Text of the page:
Her face was like a pale waxen mask framed by tresses of golden hair and her eyes had the unearthly glint of a creature not of this world.
They called her the vampire child of Firnberg and the farming folk in the remote valley of northern Austria barred their doors, protected their homes with the traditional wreaths of garlic and ivy and prayed they would not be the next to receive a fatal visit.
It sounds like a scene from a Hammer horror movie but in 1890 such films were decades in the future and the spectre of Hertha Lausecker was, to the people of Firnberg, a present and very real menace.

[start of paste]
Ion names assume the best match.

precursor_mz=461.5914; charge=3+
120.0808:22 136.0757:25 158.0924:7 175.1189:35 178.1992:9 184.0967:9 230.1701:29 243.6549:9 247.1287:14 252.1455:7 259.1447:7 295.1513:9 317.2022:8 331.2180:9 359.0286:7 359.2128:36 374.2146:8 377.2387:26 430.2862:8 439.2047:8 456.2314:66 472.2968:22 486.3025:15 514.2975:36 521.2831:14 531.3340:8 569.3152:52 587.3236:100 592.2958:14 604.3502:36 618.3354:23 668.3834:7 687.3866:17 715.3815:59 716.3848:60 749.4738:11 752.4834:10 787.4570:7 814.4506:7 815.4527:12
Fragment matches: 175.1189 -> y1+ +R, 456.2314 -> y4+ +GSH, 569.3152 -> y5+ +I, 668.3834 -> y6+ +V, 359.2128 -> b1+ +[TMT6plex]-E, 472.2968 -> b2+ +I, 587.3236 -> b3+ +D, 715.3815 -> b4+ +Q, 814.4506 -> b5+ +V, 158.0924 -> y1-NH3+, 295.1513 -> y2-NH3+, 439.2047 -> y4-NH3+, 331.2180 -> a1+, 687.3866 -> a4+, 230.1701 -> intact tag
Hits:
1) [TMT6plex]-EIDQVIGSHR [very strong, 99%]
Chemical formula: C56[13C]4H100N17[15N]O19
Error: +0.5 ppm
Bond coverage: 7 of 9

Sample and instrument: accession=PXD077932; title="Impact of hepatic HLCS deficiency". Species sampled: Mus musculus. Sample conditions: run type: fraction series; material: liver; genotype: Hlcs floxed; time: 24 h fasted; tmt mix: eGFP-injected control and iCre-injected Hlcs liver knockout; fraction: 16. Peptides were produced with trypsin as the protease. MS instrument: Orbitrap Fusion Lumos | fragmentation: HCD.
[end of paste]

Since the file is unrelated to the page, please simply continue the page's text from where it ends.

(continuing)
Still one of the most controversial of modern vampire sightings, the case of Hertha Lausecker has become celebrated in psychical research as something which rationally is impossible and yet has no shortage of witnesses prepared to swear to what they saw.
Born in 1880 to Christian Lausecker, a pig-farmer near the Austrian-Czechoslovak border, and his wife Gera, little Hertha was apparently a strange child since babyhood.
At five she was telling her parents about a “tall dark man with sharp teeth” who took her flying over the countryside at night “like a big dark bird.”